WASHINGTON — Congress is returning to Washington this week for what is expected to be a consequential few weeks of negotiations that could impact everything from the price Americans pay for prescription drugs to the cost of electric cars.
Democrats came to Washington in January of 2021 with wide-ranging ambitions. There were plans for changes to community college, child care and prescription drugs, to name a few.
While infrastructure reform passed, progressives, for the most part, have been unable to get through the Senate many of their big ideas.
Last year, Democrats wanted to pass the massive Build Back Better policy bill. The legislation failed, however, because Democrats in the Senate weren't unanimously supporting the idea. Sen. Joe Manchin (D-WV) was concerned about too much spending and inflation.
However, it appears as though Democratic leadership has convinced Manchin to support something, and as a result, they will try to pass significant policy changes again.
The plan for the moment is to advance a scaled-down version of Build Back Better, perhaps sometime this month.
Return of reconciliation
Get ready to hear more about a word known as "reconciliation" in the coming days. Under standard Senate rules, 60 votes are needed to defeat the filibuster and pass legislation. However, the reconciliation process allows for some financial bills to pass the Senate with a simple majority vote. Democrats have that if they all stick together in the Senate because the vice president breaks any ties.
Very few details on the proposed legislation have been released. Still, there is early agreement among Democrats to close tax loopholes for those making more than $400,000 by forcing new taxes on incomes from certain "pass-through" businesses. According to reports, the change would make Medicare solvent until at least 2031.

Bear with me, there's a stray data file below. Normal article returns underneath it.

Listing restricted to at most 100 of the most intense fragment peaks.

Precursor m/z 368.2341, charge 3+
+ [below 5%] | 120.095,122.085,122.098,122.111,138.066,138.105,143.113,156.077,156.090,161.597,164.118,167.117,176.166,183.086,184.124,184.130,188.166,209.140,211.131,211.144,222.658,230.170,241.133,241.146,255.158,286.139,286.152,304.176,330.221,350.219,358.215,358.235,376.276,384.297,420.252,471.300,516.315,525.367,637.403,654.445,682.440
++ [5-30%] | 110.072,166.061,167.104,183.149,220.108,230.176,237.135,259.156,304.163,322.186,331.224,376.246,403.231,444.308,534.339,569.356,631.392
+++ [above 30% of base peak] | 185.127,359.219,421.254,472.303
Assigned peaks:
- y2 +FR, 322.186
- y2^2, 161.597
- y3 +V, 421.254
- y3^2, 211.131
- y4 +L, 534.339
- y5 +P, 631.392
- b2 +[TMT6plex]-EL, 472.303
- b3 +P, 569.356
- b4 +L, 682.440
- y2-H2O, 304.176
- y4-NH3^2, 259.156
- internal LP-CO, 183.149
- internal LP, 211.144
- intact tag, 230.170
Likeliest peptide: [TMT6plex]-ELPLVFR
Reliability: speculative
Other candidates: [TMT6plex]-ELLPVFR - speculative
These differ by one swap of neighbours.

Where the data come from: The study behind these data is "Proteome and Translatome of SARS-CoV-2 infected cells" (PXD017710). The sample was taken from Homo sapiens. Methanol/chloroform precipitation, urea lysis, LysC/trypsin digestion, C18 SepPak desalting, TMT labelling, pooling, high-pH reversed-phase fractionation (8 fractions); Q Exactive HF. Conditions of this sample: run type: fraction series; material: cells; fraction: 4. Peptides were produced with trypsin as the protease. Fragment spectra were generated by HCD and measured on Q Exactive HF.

The bill also includes, for the moment, prescription drug reform. That policy proposal might limit how much a drug's price can be increased from year to year. It could also lower seniors' prices by allowing Medicare to negotiate with drug companies for the first time.
The legislation could include other ideas, too, like electric car tax credits, as long as every Democrat in the Senate supports it and is paid for. New child tax credits or significant changes to child care policy are not expected to be included.
President Joe Biden and congressional leaders are facing one major hurdle: The election is quickly approaching.
The ticking clock means Democrats won't have much time to negotiate and pass this. August recess and the campaign trail are looming. Not to mention, Democrats are also trying this month to pass a bipartisan bill meant to boost computer chip manufacturing in the United States. Sen. Mitch McConnell (R-KY), who leads Republicans in the Senate, has said he wouldn't support that computer chip legislation anymore if Democrats go ahead with their reconciliation bill.